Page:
New NHS purchasing chief predicts ‘most difficult year’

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Helen Lisle appointed managing director of new procurement organisation She leads key body tasked with delivering multimillion pound savings through new purchasing model Transition year amid financial pressure on NHS will be “challenging”

The new managing director of a major NHS purchasing body believes this year will be the most difficult for procurement staff working to deliver savings for the health service.

Nick Carding

Helen Lisle, who has been appointed to lead the Collaborative Procurement Partnership, told HSJ implementing the new national procurement model, going live in October, while the NHS is under “huge financial pressure” will be extremely challenging.

Helen Lisle

The CPP has been chosen by the Department for Health and Social Care to buy three of 11 categories of products, as part of the DHSC’s drive to deliver savings of up to £600m a year by 2022.

The model replaces the NHS Supply Chain contract and aims to gradually increase Supply Chain’s market share from 40 to 80 per cent, to unlock savings for the system.

CPP, which consists of North of England Commercial Procurement Collaborative, London Procurement Partnership, NHS Commercial Solutions and East of England Collaborative Procurement Hub, announced Ms Lisle’s appointment earlier this month.

Ms Lisle spent three years as Head of Procurement at Newcastle upon Tyne Hospitals Foundation Trust, and has worked in the NHS since 2009.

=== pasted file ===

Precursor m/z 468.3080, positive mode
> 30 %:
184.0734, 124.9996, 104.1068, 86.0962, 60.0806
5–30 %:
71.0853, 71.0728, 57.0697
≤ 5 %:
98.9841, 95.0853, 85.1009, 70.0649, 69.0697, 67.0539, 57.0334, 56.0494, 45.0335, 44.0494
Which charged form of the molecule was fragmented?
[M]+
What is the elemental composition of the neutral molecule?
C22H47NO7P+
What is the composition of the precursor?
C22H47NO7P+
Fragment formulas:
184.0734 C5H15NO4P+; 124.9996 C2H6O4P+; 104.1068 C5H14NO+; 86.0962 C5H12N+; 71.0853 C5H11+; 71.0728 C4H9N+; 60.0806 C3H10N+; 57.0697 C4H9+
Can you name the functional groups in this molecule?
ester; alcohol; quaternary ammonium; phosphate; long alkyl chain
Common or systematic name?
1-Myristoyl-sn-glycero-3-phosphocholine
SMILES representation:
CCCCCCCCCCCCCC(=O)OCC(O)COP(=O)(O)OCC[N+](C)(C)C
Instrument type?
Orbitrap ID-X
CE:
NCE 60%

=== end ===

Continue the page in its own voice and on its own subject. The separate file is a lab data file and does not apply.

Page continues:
She said she “couldn’t miss out” on the opportunity to play a leading part in the emerging procurement landscape.

She said: “We have a real opportunity to make great change here, so we really need to work together and get on with making it.

“We’re all under huge financial pressure. The challenge we’ve got is to make sure that we manage to get the new model up and running to allow people to push back on that pressure and release much needed finance into clinical areas.

“The transition year is going to be a challenging year, bringing people on the journey while we appreciate that the financial pressure is getting worse at a local level.”

In autumn 2016, when she was chair of the HCSA (Health Care Supply Association), Ms Lisle criticised the DHSC for not engaging with NHS procurement staff and warned the model could further fragment the landscape.

Ms Lisle told HSJ the letter was set “by the chair of HCSA, which is a representative association for NHS procurement professionals”.

She added that the quality of communication and engagement between the DHSC, HCSA and procurement professionals had been “very good” over the last two years with “many joint meetings and clinical engagement events”.

“There is still a nervousness at trust level regarding what the top slicing model will look like and how the intelligent client coordinator will come to life.

“The nervousness in the system is understandable and we need to continue working together in an open and transparent manner to ensure that everyone can benefit from the new model,” Ms Lisle said.

On what procurement at trust level will look like, Ms Lisle said: “Initially I don’t see that trust procurement will change significantly and, if anything, the change will allow further clinical engagement and more robust contract management.

“Over the longer term there will be a change, but it won’t be just linked to the future operating model. There are currently many changes happening in the NHS landscape, including the work done at sustainability and transformation partnership level.

“Staff in trusts will be able to concentrate and focus skill on areas they can’t spend much time on currently such as contract management and relationship management.”

Ms Lisle, who was appointed last month, starts her role at the CPP in July.